Rain (weakens snow quickly, but causes the top layer to stabilize when refrozen)
"Whoomphing noises" (indicates the collapse of a buried weak layer)
Shooting cracks in the snow surface that run across the slope (indicates the snow is ripe for fracturing and is beginning to slide downward)
Hollow-sounding snow (indicates a buried weak layer of snow)
Signs of rapid or intense warming (the snow will weaken quickly and create unstable conditions — often see small 'pinwheels' or snowballs that have rolled down the slope)
Choose slopes that have been stripped by the wind (windward) versus slopes that have been loaded by the wind (leeward). Snow that is rock hard can still avalanche if it is poorly bonded to the layers of snow below it, so be wary of steep, smooth, leeward slopes
Start out on the less steep slope angles and on the side of a slope instead of center-punching it. Do your first runs low and fast rather than maximizing your commitment and exposure by climbing as high as possible right away. If possible, do your first runs from the top down to get a feel for the snow and to improve your chances for escape. Try to turn toward the edge of the slope rather than turning toward the middle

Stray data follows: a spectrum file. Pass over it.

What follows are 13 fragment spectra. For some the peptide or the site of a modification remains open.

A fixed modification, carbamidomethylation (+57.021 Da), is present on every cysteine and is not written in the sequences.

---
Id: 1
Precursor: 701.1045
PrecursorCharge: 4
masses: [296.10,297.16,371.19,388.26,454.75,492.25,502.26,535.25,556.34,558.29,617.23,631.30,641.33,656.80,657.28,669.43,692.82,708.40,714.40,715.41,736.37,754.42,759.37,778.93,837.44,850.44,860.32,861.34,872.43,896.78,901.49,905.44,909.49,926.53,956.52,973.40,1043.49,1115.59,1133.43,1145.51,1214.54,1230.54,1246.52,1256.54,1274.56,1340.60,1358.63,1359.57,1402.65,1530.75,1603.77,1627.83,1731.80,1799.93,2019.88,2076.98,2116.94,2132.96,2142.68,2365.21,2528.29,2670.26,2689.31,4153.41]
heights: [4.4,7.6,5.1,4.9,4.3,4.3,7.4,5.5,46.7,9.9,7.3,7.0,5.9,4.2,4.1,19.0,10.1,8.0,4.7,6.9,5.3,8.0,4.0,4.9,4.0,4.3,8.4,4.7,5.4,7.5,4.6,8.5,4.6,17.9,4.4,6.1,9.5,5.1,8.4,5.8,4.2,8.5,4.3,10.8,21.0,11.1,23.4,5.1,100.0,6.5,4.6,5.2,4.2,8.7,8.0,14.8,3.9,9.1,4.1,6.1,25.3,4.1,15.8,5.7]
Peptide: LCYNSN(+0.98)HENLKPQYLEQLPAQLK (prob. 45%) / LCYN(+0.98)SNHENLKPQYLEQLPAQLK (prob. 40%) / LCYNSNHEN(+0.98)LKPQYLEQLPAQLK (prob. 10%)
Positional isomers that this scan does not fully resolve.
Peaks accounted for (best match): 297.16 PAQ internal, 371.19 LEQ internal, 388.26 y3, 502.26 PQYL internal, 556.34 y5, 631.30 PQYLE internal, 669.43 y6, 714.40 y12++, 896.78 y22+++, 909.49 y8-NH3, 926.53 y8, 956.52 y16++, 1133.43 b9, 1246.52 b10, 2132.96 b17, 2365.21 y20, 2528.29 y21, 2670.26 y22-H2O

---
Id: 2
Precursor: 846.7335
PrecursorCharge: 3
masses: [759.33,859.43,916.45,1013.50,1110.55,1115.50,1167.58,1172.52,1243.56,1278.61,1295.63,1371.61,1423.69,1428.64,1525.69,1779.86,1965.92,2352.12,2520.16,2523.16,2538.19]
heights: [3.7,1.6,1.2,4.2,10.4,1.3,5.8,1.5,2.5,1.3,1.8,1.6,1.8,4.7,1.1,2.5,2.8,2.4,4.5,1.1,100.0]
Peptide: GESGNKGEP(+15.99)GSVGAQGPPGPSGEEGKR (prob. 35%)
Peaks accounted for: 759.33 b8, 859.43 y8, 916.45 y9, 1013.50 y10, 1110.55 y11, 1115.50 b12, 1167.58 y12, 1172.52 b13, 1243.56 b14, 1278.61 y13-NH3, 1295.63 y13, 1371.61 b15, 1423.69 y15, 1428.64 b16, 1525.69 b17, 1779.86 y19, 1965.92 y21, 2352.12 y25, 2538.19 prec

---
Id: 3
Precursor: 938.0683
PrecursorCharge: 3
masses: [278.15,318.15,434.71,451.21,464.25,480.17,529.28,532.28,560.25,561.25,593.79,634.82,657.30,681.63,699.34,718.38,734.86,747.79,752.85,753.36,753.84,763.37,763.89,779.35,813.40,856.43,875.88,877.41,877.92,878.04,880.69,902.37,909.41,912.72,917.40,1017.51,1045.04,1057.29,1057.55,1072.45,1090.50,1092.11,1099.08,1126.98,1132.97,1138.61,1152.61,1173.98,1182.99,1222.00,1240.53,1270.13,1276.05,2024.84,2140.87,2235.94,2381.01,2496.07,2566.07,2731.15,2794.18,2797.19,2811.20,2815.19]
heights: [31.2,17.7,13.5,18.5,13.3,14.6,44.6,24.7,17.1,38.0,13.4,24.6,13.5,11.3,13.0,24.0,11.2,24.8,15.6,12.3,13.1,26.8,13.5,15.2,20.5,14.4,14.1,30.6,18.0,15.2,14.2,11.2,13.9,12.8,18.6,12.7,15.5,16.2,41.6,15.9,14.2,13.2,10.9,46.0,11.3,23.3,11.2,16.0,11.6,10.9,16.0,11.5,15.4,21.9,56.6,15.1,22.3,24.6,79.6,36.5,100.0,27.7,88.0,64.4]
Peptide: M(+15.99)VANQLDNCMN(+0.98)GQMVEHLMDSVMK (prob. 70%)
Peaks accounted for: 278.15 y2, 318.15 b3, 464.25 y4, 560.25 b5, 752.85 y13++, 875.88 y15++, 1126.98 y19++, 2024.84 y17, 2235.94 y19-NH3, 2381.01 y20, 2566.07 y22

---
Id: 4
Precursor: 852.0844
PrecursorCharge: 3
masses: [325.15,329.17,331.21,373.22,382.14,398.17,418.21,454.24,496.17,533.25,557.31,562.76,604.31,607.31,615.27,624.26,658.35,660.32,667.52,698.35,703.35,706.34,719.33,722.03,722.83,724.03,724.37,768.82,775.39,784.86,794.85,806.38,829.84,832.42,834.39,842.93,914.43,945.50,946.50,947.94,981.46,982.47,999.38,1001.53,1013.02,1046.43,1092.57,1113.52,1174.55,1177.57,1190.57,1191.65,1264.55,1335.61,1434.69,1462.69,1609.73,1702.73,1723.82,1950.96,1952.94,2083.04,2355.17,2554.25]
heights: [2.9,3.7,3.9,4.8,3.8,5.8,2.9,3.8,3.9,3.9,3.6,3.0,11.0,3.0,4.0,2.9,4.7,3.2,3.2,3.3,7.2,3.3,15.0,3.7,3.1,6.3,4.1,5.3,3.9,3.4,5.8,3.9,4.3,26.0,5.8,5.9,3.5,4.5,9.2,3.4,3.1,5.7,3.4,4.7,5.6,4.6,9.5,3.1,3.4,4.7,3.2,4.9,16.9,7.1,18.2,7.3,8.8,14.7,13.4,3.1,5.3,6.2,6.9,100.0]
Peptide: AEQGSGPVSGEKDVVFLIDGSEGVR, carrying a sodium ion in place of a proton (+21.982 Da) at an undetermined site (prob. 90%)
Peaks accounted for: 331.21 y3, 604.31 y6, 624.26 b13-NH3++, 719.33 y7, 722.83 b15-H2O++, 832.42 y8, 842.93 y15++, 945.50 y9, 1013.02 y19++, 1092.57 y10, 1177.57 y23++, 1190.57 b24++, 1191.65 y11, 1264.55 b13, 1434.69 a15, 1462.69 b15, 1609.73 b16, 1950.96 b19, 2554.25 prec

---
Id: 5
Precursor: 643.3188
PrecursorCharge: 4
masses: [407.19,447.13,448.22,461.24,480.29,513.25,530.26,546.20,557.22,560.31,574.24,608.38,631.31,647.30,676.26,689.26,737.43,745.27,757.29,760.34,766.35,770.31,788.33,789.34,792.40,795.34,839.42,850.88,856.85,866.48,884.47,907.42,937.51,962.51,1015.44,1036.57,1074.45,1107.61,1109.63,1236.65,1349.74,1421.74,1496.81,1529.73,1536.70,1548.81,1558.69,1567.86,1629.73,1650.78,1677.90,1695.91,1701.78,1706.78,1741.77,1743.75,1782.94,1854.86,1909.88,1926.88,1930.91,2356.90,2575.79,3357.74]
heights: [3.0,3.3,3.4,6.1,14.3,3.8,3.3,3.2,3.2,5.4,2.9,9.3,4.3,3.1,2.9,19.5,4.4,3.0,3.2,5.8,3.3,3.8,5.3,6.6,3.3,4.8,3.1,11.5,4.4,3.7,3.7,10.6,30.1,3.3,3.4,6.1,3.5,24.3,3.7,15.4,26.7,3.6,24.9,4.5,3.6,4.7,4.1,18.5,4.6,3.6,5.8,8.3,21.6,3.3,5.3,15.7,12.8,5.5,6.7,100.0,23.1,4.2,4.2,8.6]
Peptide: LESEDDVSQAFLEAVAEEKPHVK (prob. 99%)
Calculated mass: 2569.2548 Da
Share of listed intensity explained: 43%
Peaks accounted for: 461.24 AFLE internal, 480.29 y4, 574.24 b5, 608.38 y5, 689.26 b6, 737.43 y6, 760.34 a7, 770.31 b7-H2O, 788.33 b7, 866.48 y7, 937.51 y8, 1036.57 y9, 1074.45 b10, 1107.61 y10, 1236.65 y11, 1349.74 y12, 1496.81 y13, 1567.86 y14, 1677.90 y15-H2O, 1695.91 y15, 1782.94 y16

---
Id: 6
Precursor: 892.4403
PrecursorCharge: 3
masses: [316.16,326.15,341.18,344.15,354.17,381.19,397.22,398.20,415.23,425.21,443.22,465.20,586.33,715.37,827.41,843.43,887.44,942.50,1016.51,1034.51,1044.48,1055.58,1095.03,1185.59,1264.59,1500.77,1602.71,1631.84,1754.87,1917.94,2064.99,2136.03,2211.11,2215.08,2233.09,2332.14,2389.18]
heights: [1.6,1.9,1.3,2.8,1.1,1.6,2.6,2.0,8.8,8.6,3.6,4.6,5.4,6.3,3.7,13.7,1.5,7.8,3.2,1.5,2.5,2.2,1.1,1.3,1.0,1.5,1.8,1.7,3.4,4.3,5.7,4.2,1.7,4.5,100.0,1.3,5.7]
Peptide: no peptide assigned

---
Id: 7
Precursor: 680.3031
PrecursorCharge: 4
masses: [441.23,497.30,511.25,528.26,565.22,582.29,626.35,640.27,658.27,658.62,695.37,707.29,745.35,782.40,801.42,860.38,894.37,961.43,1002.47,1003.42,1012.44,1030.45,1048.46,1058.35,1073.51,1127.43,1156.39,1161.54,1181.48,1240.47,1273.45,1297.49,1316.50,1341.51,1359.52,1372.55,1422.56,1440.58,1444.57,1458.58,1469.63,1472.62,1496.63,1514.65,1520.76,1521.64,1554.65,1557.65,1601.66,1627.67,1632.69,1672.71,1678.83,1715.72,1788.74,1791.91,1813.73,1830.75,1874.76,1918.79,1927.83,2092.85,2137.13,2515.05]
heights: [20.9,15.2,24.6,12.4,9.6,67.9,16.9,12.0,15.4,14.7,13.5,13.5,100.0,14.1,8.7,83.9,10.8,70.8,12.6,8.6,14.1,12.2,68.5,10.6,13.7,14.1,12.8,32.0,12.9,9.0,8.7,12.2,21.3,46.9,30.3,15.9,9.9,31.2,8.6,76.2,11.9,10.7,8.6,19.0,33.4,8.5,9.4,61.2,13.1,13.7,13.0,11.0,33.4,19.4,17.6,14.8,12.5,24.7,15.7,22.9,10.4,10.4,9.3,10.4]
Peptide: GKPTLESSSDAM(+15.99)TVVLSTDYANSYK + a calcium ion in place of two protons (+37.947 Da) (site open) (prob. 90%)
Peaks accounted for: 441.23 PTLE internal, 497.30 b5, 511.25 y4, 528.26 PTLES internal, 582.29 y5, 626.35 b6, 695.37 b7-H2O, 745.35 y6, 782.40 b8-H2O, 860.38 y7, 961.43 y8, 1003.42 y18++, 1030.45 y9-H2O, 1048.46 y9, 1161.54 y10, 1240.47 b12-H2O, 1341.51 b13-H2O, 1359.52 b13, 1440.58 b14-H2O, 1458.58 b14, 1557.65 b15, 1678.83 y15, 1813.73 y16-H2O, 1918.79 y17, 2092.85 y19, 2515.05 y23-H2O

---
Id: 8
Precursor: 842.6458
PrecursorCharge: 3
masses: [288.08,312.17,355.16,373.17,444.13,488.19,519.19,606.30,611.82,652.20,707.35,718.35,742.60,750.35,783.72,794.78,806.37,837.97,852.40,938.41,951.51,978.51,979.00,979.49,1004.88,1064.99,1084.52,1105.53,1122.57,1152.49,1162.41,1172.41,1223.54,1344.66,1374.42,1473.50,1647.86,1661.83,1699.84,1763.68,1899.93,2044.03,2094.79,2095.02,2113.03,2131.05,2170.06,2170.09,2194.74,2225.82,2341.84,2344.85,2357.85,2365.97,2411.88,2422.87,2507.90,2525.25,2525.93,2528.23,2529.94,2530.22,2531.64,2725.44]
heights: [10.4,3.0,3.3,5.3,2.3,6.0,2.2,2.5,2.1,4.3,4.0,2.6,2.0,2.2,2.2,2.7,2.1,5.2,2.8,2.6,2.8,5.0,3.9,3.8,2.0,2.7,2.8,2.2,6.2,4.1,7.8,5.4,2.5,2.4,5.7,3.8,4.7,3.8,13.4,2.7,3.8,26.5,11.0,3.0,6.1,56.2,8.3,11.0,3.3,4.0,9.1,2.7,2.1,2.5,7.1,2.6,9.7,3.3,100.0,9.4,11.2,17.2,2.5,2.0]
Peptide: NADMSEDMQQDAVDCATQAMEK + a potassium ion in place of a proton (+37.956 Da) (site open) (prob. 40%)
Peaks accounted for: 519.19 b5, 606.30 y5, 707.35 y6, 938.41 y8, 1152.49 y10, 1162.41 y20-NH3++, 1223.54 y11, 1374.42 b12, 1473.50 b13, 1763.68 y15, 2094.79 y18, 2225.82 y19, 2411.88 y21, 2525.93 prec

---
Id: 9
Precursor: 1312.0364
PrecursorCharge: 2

If unsure of the snow stability, favor slopes that have recently avalanched over those that have not yet slid. You can still ride on unstable days — just choose slopes less than 25 degrees that are not connected to steeper slopes
Unless you know the snow is stable, do not approach steep convex rollovers or aim for a large rock or tree isolated in the middle of a steep slope. These are places where the snowpack is under greater stress, and as a result you are more likely to trigger a slide. Also, be suspicious of steep areas where the snow is shallow and weaker
Avoid deadly "terrain traps" such as gullies, steep-sided creek bottoms, or slopes that end in depressions because they pose a high probability for deep burial. Do not ride on slopes with cliffs below. Favor slopes that are fan-shaped at the bottom and do not have obstacles likes rocks or trees to crash into. Concave bowls are nasty traps because the fracture propagates around the slope and all the debris collects at the bottom. This is why it is not uncommon for snowmobilers to become buried under 10 to 30 feet of avalanche debris